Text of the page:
People talk about how the all-star game used to be a bigger deal. It used to be a special chance for fans all over the country to see the great players on other teams or in other leagues that they've only heard about. But allegedly, many things have ruined it. National television, mlb.tv, interleague play, and the general lack of sepia in modernity have all stolen its charm. Fans can now see the whoever they want, whenever they want.
Well, I for one, am glad for the match of progress, but here's a little confession—I use my mlb.tv to watch the Rays, and I only watch the Rays. I know the American League East well, I know most of the AL well enough, and I couldn't recognize Matt Harvey if he shoved a microphone in my face on the street. So I still treasure the all-star game. It's a time that breaks me out of being a Rays fan and back into being a baseball fan. I love when I get/am forced to watch the rest of the league. Here is the view from Tampa Bay.
Matt Harvey started for the national league, and I'm no scout, but I guess I understand what all the fuss is about. His stuff really is on another level. Still, Mike Trout jumped on the first pitch of the game, a 97 mph fastball, and ripped it down the first base line and into the corner for a leadoff double. Harvey then threw Robinson Cano a 97 mph fastball away, and then drilled him on the knee at 96 mph. While Yankee fans collectively held their breath, Cano went to first base and elected to stay in. One batter later, he (or the AL training staff) changed his mind, and hobbled off the field, giving Harvey a wink as he passed the mound.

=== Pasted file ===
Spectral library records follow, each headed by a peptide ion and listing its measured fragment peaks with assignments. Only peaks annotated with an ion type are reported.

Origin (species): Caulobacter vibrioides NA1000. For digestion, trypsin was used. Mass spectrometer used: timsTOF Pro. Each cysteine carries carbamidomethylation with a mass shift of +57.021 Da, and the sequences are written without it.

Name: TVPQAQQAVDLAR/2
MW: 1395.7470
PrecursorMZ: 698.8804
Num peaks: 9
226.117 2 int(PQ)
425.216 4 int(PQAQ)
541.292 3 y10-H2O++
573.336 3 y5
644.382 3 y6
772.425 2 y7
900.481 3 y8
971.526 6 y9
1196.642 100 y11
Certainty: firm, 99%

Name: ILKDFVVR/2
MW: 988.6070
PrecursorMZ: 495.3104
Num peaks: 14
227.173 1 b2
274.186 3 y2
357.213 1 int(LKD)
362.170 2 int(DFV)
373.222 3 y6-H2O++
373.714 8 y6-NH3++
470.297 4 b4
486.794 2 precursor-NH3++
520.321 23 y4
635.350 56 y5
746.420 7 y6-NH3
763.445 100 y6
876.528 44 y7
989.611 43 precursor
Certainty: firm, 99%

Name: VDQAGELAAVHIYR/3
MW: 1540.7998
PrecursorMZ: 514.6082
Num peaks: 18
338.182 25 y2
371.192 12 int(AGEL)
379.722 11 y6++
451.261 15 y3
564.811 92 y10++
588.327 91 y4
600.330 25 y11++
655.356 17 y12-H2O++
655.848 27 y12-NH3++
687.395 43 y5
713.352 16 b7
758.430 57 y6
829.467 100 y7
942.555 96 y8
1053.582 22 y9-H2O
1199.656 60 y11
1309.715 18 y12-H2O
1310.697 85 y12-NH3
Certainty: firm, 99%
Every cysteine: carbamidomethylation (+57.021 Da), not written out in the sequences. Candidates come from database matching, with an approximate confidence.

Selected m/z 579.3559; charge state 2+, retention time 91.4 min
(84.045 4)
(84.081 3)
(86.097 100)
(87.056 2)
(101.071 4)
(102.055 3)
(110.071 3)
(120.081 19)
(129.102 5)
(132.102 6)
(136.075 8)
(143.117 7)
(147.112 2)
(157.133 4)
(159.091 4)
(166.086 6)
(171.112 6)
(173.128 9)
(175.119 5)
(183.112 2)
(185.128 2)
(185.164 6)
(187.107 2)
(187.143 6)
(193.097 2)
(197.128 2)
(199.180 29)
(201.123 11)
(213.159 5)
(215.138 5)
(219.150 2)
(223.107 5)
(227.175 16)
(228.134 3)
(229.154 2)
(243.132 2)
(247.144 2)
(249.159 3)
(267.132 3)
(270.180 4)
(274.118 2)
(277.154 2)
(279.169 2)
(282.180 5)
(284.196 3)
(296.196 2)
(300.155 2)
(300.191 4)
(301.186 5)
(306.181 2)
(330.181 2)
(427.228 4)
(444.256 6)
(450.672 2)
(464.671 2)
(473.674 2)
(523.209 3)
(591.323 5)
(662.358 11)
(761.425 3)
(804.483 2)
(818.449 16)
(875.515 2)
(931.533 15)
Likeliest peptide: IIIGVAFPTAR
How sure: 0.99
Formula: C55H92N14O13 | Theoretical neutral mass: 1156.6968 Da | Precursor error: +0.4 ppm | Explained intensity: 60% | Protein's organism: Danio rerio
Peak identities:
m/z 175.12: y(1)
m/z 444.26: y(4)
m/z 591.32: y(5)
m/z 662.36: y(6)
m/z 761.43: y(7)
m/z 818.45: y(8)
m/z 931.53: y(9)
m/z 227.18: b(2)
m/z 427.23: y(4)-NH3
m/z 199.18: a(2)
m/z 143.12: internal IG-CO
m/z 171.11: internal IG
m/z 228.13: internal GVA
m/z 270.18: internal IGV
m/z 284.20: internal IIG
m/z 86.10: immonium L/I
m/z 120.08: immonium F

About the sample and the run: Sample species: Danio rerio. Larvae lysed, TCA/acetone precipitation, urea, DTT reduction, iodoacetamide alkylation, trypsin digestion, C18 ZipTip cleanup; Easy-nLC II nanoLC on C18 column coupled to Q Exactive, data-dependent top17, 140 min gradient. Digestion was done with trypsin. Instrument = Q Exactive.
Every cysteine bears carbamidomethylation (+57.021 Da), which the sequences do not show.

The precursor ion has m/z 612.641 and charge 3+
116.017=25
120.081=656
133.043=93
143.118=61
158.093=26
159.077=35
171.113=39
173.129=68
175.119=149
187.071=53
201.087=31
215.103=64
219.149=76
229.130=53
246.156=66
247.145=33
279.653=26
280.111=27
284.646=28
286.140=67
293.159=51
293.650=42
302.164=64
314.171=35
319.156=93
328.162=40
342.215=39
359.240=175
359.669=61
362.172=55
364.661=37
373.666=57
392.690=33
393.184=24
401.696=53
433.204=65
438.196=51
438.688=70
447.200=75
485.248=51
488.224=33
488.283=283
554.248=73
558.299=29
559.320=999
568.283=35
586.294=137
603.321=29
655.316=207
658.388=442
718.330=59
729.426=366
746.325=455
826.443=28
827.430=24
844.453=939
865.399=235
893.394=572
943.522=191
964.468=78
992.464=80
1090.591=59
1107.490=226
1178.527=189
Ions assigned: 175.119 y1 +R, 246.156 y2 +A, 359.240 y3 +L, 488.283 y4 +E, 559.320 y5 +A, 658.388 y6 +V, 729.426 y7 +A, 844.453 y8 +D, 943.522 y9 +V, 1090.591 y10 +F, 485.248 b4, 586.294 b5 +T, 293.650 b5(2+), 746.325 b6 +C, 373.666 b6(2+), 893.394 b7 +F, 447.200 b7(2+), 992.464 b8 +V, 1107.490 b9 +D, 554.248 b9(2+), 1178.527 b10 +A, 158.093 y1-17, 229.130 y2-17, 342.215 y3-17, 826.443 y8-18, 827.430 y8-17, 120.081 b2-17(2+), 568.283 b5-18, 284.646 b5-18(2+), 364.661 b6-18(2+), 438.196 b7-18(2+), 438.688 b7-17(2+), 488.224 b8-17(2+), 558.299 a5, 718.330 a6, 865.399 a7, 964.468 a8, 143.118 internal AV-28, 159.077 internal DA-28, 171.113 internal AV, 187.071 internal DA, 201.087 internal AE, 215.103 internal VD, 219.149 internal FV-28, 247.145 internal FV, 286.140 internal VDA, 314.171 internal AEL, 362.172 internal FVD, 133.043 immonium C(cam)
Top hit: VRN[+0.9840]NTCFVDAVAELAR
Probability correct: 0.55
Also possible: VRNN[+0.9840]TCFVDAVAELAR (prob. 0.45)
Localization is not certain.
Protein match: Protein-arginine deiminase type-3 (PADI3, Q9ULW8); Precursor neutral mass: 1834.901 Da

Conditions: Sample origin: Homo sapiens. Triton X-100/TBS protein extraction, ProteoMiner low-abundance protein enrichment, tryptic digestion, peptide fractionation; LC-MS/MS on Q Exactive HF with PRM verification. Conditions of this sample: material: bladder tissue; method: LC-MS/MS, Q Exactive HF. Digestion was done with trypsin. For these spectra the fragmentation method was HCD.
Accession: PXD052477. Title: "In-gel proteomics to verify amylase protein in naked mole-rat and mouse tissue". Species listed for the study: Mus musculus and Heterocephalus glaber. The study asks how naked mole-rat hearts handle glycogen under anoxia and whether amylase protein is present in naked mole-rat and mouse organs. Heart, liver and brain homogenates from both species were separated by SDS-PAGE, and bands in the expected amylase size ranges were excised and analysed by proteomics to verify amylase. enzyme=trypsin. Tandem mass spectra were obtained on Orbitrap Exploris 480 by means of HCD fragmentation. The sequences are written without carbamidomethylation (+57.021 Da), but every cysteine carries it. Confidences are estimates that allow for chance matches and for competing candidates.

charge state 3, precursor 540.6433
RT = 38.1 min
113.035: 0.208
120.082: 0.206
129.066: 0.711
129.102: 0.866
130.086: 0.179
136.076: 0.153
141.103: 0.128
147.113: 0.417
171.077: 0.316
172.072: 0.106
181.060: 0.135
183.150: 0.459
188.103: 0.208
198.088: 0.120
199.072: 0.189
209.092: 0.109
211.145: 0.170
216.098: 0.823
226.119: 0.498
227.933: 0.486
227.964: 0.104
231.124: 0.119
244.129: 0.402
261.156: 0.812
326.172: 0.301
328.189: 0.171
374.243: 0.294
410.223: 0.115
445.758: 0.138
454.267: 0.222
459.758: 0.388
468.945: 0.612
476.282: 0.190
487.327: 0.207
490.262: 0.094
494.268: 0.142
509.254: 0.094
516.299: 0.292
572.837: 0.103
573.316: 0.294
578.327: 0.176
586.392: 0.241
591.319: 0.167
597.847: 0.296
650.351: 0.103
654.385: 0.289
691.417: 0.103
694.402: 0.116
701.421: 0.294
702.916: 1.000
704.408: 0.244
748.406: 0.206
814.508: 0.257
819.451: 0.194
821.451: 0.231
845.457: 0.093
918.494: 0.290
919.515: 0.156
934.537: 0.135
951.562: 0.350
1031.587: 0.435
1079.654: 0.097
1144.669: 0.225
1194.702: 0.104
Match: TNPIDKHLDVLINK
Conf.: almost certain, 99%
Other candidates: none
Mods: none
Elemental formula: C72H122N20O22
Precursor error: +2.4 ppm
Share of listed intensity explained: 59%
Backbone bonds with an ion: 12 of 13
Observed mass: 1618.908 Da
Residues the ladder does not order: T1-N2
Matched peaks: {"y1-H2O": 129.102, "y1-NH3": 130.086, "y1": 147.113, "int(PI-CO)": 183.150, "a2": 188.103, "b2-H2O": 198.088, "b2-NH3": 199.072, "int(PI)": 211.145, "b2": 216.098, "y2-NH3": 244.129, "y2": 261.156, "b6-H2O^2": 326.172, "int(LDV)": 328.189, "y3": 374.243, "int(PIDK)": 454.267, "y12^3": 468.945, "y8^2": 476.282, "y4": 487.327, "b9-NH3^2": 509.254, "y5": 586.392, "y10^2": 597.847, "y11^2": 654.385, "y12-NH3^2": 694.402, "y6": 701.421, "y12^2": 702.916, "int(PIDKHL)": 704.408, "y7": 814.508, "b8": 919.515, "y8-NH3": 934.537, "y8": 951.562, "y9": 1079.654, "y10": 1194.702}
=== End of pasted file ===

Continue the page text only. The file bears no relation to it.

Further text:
Harvey settled down against the best hitter in baseball though, and showed the breadth of his repertoire. He alternated between 87 mph changeups and 91 mph sliders, eventually striking out Miguel Cabrera with a slider. He next showed Chris Davis his heat, but then took the power out of his bat with a changeup for a weak fly to center field.
In the second inning, Harvey continued his dominant ways, but there was one pitch in particular that caught my eye. Harvey has a pretty excellent sinker, with great dive and run. He threw it frontdoor to David Ortiz, jamming him and inducing a soft fly ball. It was the exact same pitch Roberto Hernandez has thrown so much this season (very similar movement), only five miles per hour faster, which makes it not at all the same pitch.
Max Scherzer, starting the all-star game for the American League, only pitched one inning and he started out a bit less impressively than Harvey. By the his third batter, though, he had ramped things up, and his sequence to Joey Votto was beautiful. A 78 mph curve on the inside corner for a strike, a 96 mph fastball on the outside corner for a strike, 98 mph fouled off, and then a 99 mph fastball on the outside corner right at the bottom of the zone for a strikeout looking of the best hitter in the National League.
Chris Sale pitched the second inning for the AL, and looked every bit as dominant as Harvey. He got Carlos Gonzalez to swing six inches above a low breaking ball, and then struck him out on a slider at least a foot outside. The all-star game is a reminder of just how good the best starting pitchers are, especially when they only need to do a reliever's job. Chris Sale is a first rate starter, but he could also be converted into the greatest LOOGY of all time. Just something to think about when talking about relievers and value.
In the fourth inning, the AL got on the board against Patrick Corbin of the Arizona Diamondbacks. Miguel Cabrera, after letting go of his bat and flinging it into the stands, knocked a double into the right-center gap, and then advanced to third on a Chris Davis single that glanced just off the edge of Votto's glove. Corbin managed to jam Joey Bautista, but Bautista was able to muscle the pitch far enough into center field to get in the run. The next inning, the AL scored in much the same way with an Adam Jones double, a Joe Mauer single just off a diving Troy Tulowitzki's glove, and a sacrifice grounder form J.J. Hardy (who beat out a possible double play).